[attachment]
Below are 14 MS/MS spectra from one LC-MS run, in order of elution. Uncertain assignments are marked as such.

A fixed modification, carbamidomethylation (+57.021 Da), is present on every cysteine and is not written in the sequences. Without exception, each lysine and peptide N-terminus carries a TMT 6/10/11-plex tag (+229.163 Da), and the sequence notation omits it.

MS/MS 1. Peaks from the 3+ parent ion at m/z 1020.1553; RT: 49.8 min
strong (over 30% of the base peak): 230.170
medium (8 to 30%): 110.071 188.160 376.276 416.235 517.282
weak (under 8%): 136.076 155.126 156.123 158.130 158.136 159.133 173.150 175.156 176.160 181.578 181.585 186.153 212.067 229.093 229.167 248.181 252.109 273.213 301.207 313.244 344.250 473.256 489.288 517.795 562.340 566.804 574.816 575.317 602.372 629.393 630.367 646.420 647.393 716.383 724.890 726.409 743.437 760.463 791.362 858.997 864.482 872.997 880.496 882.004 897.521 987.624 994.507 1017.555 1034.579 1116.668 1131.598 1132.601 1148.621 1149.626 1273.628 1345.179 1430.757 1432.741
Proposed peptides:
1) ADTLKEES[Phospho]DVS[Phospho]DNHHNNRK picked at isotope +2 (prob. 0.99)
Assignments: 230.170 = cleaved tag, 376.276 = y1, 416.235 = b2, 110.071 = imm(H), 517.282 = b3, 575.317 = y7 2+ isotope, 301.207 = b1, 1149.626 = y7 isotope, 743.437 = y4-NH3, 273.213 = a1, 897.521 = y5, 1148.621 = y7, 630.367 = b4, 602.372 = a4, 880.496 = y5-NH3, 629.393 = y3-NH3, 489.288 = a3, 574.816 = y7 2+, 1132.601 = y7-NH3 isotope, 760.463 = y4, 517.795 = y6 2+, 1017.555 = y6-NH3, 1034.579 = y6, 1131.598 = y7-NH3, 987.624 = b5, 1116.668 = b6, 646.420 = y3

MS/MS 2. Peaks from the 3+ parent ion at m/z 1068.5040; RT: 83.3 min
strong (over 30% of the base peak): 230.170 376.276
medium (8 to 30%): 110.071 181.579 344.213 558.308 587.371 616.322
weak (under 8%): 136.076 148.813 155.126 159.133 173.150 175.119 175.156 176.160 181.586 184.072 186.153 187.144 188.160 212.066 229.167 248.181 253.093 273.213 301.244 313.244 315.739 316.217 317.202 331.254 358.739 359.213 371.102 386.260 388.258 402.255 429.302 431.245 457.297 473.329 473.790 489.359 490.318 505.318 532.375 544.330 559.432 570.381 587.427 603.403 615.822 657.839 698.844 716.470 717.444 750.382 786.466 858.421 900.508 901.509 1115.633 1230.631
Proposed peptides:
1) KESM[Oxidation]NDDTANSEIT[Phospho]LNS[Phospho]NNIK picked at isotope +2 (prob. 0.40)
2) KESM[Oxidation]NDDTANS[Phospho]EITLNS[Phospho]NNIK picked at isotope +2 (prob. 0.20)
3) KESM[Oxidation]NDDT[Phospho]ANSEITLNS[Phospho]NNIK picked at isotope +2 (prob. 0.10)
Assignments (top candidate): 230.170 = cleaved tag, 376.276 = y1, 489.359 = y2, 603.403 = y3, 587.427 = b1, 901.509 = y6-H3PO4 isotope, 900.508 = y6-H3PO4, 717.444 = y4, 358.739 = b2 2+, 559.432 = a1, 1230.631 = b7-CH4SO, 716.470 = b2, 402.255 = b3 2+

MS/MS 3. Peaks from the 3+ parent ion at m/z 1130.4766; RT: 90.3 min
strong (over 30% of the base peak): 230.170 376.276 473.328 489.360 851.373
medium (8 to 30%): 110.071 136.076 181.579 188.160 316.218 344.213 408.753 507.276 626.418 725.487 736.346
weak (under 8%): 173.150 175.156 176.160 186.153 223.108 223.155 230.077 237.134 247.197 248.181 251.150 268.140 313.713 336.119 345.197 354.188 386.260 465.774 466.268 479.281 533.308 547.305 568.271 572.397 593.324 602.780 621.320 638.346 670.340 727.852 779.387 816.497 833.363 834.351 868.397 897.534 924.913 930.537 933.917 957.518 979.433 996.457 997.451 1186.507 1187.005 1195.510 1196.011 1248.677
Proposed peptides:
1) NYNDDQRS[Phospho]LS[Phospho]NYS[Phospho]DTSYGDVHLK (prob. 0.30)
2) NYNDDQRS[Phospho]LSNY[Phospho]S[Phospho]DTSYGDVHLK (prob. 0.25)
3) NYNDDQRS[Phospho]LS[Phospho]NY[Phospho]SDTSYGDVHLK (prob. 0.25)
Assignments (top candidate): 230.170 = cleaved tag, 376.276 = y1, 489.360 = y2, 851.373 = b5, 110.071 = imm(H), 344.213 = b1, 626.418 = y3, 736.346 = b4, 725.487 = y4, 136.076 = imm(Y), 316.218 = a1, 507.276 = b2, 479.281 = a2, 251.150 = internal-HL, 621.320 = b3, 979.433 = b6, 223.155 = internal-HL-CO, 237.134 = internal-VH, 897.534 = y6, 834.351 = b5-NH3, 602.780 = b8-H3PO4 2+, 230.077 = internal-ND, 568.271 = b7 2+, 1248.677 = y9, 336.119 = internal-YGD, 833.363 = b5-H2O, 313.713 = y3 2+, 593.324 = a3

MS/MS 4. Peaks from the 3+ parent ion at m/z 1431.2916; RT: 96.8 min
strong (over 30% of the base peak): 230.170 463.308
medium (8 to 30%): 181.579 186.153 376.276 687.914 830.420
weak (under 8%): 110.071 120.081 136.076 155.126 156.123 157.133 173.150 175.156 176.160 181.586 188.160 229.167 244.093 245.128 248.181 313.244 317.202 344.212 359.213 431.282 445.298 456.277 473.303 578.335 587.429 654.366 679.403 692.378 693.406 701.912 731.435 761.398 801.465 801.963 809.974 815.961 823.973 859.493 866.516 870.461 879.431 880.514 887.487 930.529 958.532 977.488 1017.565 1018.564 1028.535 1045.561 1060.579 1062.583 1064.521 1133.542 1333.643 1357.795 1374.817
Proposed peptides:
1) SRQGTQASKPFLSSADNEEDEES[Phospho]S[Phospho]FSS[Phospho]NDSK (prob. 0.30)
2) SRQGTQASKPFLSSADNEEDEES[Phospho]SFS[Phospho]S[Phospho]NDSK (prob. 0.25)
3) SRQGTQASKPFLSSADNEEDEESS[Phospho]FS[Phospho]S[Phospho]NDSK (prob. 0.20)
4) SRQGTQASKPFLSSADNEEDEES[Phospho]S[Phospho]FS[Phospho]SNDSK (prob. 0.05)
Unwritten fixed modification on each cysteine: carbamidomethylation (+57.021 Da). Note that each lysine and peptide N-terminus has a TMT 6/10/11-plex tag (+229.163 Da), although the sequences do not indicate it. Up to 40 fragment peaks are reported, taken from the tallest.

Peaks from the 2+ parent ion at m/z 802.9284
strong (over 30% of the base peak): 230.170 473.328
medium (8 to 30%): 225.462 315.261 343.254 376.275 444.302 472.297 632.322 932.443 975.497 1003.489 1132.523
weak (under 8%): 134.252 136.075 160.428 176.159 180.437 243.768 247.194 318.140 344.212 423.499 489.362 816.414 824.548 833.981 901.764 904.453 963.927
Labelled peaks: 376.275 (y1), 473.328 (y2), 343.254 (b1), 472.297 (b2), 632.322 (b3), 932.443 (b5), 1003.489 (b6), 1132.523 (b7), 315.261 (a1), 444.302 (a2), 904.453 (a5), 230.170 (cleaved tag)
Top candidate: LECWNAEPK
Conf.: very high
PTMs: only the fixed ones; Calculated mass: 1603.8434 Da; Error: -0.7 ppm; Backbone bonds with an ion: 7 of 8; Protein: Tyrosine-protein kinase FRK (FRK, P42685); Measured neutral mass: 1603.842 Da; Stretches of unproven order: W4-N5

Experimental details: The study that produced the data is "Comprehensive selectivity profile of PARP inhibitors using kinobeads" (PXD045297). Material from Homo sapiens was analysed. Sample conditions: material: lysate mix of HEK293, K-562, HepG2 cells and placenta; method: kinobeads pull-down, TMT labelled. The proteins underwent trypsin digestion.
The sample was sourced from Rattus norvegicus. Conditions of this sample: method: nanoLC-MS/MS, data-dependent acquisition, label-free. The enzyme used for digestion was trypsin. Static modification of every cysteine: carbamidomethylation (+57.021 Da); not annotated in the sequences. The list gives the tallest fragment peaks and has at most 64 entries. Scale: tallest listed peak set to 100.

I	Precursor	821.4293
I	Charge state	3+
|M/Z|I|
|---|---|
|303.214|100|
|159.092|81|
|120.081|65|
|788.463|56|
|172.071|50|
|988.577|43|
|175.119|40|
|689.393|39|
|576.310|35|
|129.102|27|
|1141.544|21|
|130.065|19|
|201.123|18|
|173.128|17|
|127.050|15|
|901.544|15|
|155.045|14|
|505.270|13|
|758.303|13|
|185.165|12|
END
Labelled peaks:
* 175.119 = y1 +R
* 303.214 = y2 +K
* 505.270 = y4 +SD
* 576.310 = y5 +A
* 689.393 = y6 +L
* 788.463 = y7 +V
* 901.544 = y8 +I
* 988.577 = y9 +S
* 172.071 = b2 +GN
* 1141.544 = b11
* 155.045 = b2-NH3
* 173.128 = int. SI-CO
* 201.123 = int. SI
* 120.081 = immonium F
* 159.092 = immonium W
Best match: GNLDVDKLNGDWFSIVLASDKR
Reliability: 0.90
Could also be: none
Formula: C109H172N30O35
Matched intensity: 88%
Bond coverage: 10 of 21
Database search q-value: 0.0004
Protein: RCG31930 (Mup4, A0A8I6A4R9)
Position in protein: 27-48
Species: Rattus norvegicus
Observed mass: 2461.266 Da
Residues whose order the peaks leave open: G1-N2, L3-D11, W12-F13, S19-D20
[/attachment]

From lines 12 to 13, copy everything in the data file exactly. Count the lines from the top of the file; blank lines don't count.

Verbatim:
medium (8 to 30%): 110.071 181.579 344.213 558.308 587.371 616.322
weak (under 8%): 136.076 148.813 155.126 159.133 173.150 175.119 175.156 176.160 181.586 184.072 186.153 187.144 188.160 212.066 229.167 248.181 253.093 273.213 301.244 313.244 315.739 316.217 317.202 331.254 358.739 359.213 371.102 386.260 388.258 402.255 429.302 431.245 457.297 473.329 473.790 489.359 490.318 505.318 532.375 544.330 559.432 570.381 587.427 603.403 615.822 657.839 698.844 716.470 717.444 750.382 786.466 858.421 900.508 901.509 1115.633 1230.631